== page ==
Get Your Kids Ready for Daylight Saving Time by Following These Tips

You can reset kids' internal clocks more easily by easing them into it ahead of time

Sleeping Girl / Get Your Kids Ready for Daylight Saving Time by Following These Tips
Image: Pixabay
March 10, 2017

Most of your digital clocks will automatically change when Daylight Saving Time (DST) kicks in, but your child's internal clock won't make the change so easily—unless you prepare them beforehand.

According to the Pediatric Sleep Council, it can take up to 10 days for kids to fully reset their internal clocks to adjust to DST. This is because the signals telling the child's body when it's time to begin and end the day change with the times of day with certain amounts of light.

In a survey conducted by the Better Sleep Council (BSC) recently, 94 percent of parents estimated that getting their children back into their normal sleeping patterns takes two or more days. The adjustment takes six days or more for 31 percent of parents.

Given these statistics, it is unsurprising that 28 percent of all parents do not like to set their clocks ahead by an hour for DST. However, preparing early can make the change easier and shorter for everyone.

Make Gradual Changes

According to pediatric sleep expert Dr. Jodi Mindell, shifting bedtimes earlier by a few minutes every day leading up to the time change will enable parents to avoid meltdowns at bedtime on March 12 and in the morning on March 13.

"If possible, making slower changes can be beneficial," she says. "Start on Thursday night, shifting bedtime earlier by 15 minutes every day. Or, start on Saturday night shifting 30 minutes earlier."

The BSC adds that it may also help to add on an extra step or two to the child's bedtime routine. A warm bath or shower or reading a book together can help them relax in the hour before bedtime.

Adjust the New Time

In addition, parents should not let kids eat heavy meals close to bedtime, as doing so can interfere with sleep quality. And once the time changes, it is necessary to adjust everyone's routines to the new time, even if kids have to wake up earlier than normal.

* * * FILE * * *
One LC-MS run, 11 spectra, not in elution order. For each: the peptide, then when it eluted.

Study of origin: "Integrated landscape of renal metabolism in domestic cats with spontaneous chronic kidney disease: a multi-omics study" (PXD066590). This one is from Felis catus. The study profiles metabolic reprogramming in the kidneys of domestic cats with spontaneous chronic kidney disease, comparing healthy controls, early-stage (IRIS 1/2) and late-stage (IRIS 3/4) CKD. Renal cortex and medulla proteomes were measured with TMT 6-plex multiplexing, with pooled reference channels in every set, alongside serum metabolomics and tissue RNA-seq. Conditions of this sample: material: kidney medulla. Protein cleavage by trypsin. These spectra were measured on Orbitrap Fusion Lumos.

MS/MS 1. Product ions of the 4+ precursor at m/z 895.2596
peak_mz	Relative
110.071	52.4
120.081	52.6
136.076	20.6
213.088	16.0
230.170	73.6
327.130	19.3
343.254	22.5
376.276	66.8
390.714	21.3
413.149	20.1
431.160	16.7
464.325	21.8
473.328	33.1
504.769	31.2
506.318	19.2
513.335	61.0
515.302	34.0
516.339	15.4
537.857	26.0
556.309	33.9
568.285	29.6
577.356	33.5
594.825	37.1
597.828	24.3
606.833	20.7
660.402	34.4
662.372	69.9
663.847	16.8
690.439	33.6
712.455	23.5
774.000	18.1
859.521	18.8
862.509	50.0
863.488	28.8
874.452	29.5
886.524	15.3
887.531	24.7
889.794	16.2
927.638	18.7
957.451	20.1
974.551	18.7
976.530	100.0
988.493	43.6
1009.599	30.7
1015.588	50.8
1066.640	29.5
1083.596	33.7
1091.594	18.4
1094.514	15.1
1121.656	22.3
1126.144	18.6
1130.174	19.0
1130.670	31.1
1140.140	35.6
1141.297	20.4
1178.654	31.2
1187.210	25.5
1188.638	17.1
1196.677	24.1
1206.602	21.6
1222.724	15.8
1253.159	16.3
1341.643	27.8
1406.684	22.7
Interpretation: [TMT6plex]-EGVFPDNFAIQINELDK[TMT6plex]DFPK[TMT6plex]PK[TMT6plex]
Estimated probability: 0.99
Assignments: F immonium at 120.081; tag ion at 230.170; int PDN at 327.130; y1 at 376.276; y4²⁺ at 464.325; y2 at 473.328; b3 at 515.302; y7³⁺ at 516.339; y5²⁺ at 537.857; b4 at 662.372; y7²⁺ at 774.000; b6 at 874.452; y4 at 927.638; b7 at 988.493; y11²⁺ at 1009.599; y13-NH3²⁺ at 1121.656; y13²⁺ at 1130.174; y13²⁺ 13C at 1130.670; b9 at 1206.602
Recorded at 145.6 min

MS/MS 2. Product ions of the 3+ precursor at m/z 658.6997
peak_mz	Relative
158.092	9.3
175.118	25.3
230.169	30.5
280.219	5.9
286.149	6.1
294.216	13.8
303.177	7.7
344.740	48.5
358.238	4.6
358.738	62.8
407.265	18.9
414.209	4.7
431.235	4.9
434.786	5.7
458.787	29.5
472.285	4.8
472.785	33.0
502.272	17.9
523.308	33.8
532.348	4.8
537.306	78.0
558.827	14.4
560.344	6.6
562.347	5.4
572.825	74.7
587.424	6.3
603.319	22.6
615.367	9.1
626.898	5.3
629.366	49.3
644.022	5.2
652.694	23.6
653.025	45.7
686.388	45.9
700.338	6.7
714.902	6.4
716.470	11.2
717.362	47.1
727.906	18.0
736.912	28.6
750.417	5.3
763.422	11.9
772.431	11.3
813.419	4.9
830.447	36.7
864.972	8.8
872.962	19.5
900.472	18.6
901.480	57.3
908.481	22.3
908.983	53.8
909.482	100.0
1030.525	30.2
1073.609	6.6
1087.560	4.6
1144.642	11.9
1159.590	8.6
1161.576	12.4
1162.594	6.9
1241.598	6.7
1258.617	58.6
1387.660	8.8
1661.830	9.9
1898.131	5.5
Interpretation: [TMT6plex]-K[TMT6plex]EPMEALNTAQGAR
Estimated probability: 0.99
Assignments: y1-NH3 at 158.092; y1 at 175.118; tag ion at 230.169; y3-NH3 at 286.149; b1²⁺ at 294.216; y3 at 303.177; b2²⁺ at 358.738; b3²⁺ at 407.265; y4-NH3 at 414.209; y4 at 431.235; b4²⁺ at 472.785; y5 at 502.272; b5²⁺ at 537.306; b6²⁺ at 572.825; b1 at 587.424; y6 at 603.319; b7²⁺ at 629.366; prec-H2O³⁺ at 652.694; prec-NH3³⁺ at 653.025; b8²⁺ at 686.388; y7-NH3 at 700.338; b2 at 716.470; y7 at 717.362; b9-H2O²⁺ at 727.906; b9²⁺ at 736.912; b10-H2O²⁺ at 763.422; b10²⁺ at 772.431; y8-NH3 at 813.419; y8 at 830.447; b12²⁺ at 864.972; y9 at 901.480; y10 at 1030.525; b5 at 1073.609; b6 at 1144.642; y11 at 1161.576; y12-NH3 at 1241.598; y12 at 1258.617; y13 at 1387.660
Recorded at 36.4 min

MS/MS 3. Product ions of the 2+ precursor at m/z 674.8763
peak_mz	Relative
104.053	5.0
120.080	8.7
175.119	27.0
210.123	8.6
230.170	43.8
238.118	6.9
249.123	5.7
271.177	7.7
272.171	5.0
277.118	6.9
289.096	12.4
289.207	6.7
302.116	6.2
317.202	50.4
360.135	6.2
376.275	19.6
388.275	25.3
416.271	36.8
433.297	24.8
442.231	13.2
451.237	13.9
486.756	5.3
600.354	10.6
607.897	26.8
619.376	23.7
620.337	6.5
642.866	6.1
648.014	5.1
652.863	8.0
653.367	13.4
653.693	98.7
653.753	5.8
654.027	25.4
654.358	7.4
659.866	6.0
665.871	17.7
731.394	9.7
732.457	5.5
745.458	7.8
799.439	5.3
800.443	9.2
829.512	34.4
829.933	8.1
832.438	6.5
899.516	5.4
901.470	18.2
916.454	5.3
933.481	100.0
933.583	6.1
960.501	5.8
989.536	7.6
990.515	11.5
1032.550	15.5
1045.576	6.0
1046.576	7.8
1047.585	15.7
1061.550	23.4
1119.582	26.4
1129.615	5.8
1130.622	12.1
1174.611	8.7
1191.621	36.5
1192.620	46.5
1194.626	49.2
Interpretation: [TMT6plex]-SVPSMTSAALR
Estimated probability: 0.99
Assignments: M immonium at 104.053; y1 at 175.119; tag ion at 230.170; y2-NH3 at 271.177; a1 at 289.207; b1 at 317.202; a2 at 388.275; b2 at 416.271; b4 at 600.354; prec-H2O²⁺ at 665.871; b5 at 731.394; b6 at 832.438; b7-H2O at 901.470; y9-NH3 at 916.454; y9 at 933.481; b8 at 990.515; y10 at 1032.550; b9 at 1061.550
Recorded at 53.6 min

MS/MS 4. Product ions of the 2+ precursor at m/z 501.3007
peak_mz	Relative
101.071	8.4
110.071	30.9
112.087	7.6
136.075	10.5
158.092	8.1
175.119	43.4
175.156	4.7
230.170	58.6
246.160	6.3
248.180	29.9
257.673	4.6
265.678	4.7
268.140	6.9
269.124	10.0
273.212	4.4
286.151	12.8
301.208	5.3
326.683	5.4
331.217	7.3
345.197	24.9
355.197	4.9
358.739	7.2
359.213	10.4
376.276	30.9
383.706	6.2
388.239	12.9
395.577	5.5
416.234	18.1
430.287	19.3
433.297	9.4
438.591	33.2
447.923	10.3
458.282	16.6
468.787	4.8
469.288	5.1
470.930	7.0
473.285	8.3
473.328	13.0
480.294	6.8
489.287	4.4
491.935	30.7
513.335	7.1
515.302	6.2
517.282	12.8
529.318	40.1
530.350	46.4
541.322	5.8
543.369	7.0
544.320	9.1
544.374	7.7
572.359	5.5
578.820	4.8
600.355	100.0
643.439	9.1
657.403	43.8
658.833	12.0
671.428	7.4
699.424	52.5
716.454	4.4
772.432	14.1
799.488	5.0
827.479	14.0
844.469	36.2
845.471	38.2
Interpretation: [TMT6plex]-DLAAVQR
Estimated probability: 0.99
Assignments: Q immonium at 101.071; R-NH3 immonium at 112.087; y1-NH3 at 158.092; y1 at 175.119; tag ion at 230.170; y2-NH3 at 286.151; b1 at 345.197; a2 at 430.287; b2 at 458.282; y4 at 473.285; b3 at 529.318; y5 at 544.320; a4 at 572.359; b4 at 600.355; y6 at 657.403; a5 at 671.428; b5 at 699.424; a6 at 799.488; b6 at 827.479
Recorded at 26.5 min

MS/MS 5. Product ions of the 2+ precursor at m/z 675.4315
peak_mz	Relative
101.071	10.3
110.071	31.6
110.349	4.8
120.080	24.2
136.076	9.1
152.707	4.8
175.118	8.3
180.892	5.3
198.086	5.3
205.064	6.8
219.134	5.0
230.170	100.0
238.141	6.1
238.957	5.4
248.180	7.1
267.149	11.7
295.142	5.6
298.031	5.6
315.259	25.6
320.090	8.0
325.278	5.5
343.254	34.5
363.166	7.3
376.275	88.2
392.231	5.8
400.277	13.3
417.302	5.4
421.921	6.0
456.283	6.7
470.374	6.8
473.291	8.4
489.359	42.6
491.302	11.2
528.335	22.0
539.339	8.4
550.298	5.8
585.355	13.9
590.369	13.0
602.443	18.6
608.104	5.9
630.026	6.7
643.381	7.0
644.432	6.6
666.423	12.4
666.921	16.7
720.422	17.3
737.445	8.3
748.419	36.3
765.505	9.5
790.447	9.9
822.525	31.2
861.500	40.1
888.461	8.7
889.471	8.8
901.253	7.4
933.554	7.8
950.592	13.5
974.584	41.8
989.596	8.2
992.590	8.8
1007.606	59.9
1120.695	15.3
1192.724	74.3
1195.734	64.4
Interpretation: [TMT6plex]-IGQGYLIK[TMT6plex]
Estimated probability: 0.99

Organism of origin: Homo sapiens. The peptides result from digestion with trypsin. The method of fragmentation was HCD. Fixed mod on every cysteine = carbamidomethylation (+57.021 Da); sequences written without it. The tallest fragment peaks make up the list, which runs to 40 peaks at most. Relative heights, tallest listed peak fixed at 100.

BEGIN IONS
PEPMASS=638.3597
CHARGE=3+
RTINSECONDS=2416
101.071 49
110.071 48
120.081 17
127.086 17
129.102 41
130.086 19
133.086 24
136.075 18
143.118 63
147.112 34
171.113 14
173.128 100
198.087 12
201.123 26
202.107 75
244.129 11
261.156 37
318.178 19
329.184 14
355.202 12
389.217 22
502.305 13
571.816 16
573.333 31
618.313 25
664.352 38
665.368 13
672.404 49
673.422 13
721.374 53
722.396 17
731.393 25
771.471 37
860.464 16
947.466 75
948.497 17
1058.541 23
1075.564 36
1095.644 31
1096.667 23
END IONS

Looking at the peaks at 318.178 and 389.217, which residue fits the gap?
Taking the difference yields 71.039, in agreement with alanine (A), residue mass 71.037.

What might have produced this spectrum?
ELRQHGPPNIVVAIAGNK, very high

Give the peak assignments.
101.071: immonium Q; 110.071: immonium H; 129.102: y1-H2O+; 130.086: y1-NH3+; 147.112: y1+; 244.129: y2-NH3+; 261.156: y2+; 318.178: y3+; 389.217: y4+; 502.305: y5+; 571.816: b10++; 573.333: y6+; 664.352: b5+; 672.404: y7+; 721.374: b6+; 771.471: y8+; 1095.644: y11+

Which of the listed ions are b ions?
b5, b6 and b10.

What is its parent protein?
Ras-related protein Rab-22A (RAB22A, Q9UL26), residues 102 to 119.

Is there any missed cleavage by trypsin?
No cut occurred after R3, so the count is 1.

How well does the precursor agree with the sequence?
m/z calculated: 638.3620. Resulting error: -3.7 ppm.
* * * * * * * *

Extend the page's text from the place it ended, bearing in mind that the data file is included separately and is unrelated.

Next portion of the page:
Dr. Mindell offered a suggestion for parents to use light to their advantage when the time changes.

"Because children's internal clocks are affected by light and dark, parents should be sure to turn on the lights and open the blinds to let in as much natural light as possible in the morning," she said, "This signals to the child's body that it's time to start the day."

Get Connected with Consumer Connections

Stay up-to-date about issues that really matter! Get the Consumer Connections newsletter!

We're committed to providing you with information you need to make you a better, more informed consumer. Whether it's a vehicle recall, a product recall, or a new scam, we feature it in Consumer Connections.

So why not give it a try? Go on. All of your friends are doing it. It's completely free and comes just once a week.

The U.S. Food and Drug Administration (FDA) is warning the public to keep these products—which contain the active ingredients tetrahydrozoline, oxymetazoline, or naphazoline (known as imidazoline derivatives)—out of the reach of children at all times. The products are sold under various brand names such as Visine, Dristan and Mucinex, as well as in generic and store brands.

For school children across the state of North Carolina and beyond, lunch at school can present itself as a time to eat pizza, cookies, chips, french fries, and other unhealthy options that may not typically be on the menu at home. To help combat the less-than-healthy choices that kids make on their own, many parents choose to pack lunches at home.

Have you ever left or thought about leaving the kids in the car while you make a 'quick stop' at the supermarket, dry cleaner or post office? It only takes a second for your car to shift into gear and rollaway, leaving your kids in tremendous danger.

It'll only be a minute, you say. You crack the windows and lock the car leaving your sleeping infant cozy in her car seat. The problem is that it's never just a minute. It's always longer than that and it only takes 10 minutes for your car to heat up to dangerous temperatures—potentially killing or permanently injuring your child.